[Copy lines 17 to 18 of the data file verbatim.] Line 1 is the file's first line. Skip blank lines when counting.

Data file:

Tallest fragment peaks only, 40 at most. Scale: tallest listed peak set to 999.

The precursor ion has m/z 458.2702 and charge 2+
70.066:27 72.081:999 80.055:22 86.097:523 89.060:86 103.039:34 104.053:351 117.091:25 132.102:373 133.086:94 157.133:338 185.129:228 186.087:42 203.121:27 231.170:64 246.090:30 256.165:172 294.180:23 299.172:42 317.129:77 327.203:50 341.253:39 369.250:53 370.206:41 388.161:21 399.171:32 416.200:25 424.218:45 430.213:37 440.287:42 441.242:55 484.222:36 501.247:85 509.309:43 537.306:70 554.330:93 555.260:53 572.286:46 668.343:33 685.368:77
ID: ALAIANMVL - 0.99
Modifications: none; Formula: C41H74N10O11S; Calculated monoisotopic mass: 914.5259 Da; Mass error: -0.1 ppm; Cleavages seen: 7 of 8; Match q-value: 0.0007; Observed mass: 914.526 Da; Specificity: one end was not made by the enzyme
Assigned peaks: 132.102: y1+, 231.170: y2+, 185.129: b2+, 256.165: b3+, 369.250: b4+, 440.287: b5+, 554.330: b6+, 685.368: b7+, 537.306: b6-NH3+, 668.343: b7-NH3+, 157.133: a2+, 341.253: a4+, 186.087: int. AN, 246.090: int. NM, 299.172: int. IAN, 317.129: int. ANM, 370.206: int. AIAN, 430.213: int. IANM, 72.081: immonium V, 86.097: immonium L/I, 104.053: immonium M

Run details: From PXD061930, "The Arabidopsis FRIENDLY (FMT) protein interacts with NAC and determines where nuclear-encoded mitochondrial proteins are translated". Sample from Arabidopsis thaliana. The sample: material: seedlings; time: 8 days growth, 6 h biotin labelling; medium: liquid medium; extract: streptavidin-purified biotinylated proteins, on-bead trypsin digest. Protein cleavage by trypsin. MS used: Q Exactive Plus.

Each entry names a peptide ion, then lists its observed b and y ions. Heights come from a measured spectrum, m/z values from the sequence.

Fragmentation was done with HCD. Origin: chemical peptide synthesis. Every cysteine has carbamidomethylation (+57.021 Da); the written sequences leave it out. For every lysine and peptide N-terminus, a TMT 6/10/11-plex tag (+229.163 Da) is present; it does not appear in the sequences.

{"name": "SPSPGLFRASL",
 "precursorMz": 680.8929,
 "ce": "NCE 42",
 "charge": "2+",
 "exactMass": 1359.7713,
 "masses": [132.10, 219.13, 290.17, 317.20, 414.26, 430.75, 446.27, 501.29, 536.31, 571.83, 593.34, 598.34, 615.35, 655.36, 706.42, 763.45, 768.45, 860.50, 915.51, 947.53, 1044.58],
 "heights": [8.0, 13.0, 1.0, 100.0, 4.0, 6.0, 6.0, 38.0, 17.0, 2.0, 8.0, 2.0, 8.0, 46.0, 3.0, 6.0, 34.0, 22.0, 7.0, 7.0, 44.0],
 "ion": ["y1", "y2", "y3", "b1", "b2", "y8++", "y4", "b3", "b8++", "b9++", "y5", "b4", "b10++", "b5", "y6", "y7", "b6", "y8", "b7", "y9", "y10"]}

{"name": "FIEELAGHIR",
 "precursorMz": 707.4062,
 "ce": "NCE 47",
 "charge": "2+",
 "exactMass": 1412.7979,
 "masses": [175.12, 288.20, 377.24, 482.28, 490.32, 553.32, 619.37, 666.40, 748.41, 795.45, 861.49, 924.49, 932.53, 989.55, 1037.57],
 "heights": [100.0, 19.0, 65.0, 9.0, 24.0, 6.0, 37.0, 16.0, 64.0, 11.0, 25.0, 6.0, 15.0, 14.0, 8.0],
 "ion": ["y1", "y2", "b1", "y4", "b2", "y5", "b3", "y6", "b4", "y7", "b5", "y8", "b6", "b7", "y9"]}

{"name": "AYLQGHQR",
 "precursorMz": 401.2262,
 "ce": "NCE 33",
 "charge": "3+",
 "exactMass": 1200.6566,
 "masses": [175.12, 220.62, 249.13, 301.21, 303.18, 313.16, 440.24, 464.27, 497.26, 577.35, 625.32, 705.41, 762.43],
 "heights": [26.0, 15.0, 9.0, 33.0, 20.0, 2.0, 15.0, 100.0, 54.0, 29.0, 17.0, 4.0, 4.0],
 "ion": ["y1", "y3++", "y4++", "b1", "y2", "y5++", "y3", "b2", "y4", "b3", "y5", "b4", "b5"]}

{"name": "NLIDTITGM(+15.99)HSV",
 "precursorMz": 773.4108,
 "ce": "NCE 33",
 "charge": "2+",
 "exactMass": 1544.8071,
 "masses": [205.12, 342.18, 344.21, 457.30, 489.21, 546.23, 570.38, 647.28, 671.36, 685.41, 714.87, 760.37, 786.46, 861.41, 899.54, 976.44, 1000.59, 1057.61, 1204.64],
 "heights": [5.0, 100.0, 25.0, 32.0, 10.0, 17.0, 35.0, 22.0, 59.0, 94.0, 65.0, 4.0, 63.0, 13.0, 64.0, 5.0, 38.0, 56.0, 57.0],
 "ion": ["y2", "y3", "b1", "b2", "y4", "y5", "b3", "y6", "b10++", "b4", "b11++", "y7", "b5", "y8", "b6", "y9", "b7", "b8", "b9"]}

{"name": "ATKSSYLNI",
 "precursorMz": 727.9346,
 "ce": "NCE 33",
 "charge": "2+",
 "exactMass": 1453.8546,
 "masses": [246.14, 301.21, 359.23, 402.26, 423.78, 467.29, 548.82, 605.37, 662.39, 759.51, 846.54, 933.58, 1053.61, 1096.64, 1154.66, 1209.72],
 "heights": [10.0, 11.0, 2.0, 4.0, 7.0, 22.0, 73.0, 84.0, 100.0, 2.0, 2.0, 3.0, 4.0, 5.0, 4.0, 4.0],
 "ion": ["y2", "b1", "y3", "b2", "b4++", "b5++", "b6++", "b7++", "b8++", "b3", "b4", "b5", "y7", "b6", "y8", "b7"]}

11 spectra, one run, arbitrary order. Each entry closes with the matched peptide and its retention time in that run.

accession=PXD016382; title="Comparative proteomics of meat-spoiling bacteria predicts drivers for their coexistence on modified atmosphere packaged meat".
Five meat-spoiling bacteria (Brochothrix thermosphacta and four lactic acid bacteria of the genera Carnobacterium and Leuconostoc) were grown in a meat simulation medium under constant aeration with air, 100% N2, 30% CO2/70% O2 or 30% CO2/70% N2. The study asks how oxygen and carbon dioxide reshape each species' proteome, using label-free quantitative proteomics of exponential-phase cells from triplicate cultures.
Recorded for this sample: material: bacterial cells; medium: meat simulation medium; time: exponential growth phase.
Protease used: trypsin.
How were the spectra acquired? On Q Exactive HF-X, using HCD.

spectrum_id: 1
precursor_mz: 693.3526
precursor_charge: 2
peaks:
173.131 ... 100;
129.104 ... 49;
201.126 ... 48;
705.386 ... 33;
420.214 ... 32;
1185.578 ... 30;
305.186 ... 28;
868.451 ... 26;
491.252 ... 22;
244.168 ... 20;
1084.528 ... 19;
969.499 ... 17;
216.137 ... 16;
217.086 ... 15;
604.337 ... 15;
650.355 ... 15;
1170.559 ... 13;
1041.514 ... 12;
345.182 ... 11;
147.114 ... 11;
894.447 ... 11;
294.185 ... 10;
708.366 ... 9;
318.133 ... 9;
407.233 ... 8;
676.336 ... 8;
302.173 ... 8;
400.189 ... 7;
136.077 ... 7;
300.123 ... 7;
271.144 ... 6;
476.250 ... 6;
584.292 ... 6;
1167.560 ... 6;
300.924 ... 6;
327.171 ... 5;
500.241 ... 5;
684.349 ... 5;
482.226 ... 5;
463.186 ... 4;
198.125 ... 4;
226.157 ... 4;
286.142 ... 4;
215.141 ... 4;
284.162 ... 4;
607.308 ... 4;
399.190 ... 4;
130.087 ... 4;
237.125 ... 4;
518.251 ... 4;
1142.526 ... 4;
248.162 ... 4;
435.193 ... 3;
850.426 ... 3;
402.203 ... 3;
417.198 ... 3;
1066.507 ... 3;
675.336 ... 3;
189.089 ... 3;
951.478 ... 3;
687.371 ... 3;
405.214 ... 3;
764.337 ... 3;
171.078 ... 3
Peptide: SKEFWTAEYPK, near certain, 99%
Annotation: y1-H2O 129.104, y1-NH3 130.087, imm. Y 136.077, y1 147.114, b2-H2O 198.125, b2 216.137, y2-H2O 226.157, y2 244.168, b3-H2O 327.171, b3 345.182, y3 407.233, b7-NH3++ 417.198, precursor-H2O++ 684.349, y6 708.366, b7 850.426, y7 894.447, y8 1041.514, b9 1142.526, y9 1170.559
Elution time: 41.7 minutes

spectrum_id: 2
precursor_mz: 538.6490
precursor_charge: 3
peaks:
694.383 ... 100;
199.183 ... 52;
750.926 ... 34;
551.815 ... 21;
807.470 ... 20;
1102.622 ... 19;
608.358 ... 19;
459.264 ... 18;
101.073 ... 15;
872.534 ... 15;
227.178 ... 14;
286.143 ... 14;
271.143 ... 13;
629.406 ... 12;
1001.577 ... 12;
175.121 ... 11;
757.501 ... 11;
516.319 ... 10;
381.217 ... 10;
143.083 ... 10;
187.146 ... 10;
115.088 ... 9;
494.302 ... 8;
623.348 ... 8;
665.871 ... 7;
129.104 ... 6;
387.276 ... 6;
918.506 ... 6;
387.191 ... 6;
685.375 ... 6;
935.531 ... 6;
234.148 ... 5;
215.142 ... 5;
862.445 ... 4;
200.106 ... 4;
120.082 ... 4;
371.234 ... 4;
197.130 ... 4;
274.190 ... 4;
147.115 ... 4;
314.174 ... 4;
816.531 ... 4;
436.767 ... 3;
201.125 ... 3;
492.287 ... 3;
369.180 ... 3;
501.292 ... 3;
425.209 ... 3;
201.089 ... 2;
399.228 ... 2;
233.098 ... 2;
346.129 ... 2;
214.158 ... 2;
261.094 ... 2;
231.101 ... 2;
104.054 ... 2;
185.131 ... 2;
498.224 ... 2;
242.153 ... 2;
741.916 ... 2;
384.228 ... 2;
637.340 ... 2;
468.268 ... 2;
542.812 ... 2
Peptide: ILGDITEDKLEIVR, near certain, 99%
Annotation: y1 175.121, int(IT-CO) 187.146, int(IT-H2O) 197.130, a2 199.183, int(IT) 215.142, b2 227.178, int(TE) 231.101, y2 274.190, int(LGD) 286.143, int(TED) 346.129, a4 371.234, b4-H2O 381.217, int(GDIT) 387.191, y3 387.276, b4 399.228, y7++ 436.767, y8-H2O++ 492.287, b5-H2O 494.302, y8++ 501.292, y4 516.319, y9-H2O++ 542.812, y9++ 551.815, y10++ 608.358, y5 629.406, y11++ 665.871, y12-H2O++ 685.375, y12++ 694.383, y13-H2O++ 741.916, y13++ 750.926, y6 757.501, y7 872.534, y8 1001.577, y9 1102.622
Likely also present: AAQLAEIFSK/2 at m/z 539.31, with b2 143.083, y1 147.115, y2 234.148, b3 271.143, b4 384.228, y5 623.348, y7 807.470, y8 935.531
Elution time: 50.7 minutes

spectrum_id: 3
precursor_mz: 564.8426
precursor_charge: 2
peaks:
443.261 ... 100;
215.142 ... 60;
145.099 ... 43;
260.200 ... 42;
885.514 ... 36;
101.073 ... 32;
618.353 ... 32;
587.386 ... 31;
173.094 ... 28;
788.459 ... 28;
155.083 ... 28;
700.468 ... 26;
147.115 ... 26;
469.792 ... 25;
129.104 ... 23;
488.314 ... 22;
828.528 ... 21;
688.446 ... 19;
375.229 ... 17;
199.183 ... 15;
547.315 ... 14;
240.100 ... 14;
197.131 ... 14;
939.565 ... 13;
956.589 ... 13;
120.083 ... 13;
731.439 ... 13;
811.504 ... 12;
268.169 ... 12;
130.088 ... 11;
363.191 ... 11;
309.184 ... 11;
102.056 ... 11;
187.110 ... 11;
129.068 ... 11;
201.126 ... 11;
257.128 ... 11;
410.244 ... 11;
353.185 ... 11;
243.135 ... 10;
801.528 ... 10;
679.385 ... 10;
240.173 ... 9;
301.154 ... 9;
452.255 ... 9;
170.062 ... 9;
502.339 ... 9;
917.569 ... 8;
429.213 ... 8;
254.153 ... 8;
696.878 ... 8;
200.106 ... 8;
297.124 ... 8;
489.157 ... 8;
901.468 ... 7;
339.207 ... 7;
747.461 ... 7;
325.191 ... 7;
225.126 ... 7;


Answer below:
 "ion": ["y1", "y2", "y3", "b1", "b2", "y8++", "y4", "b3", "b8++", "b9++", "y5", "b4", "b10++", "b5", "y6", "y7", "b6", "y8", "b7", "y9", "y10"]}

{"name": "FIEELAGHIR",